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Boston Marathon 2013: Looking Back

April 26, 2013 Leave a comment

Boston-Magazine1-320x421

The reporting during this tragedy was pretty awful across the board with the media’s rush to deliver up-to-date news. Fortunately, some news outlets were able to provide thoughtful analysis.

If I were to summarize these articles I’d say many Americans just lack information – especially about what happens in the world outside its borders –  and that’s why their default reactions during these tragic events tend to be fear, panic and stereotyping.

The other point I’d like to make is how much power we can attribute to the element of surprise. Roughly 34 people are killed by guns every day in the U.S., but this year’s Marathon got so much attention not because of the number of people wounded, but because no one expected it to happen.

Czechs and Czechens: They Both Start With C – The Economist

Why Does American Lose Its Head Over ‘Terror,’ But Ignore Its Daily Gun Deaths? – The Guardian

The Boston Bombing Produces Familiar and Revealing Reactions: As usual, the limits of selective empathy, the rush to blame Muslims, and the exploitation of fear all instantly emerge – The Guardian

Boston Marathon Terrorist Attacks (April 2013): Why Do The Three Deaths At The Boston Marathon Attack Weigh So Much More Heavily Than The Thousands Who Died In American That Same Day? – Quora

TEDx Goldstar and TED 2011: Day 2

DISCLOSURE: This post was originally published March 8th. See the original + follow up comments on the Casanova Pendrill blog.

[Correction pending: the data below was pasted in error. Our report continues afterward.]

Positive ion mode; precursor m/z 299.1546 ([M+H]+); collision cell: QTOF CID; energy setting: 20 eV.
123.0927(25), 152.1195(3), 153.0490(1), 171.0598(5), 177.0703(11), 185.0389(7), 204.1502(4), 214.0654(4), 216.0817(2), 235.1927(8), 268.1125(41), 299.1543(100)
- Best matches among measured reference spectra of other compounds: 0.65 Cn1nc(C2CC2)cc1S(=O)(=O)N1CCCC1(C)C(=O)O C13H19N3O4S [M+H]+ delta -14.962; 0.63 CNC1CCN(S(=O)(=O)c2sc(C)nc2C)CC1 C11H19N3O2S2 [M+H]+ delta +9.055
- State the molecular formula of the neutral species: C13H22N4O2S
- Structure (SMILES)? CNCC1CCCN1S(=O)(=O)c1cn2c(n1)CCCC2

If you could spend a week with the most interesting people in the world, who would you choose?

That’s basically the premise behind the TED (Technology, Entertainment, Design) conference held annually in Long Beach. I was fortunate to attend a live simulcast of Day 2 of this year’s conference through TEDxGoldstar on March 2nd at the Downtown Independent Center, a day filled with musical performances and engaging presenters from the worlds of science, film and even graffiti.

Instead of recapping the entire day I’m going to focus on three of this year’s presenters:

Salman Khan is the founder of Khan Academy, a non-profit that provides students in teachers with online videos covering an array of topics from algebra to venture capital. One of the most fascinating parts of Khan’s story is how Khan Academy was born.

Khan had created and uploaded videos to YouTube as a way to help his cousin in school, never imagining that other people would find these videos interesting. But they did. People posted tons of comments, offering positive feedback and questions, which led Khan to realize that his idea could be something much bigger. For a more thorough examination of Khan Academy’s impact on education I highly recommend this GOOD article: “Big Ideas from TED 2011: Letting Students Drive Their Education.”

Indra Nooyi is the current CEO of Pepsi. In 2010 she was named #1 on Fortune’s list of the “50 Most Powerful Women” and #6 on Forbes list of the “World’s 100 Most Powerful Women”. Every marketer in the world has heard of the successful Pepsi Refresh project, but what really got my attention was Nooyi’s announcement of the Refresh University, which will help provide 1,000 Pepsi Refresh grantees with the tools necessary for succession planning. It would have been very easy for Pepsi to discontinue the Refresh project, so I was impressed by Nooyi’s commitment to continue building on the project’s success.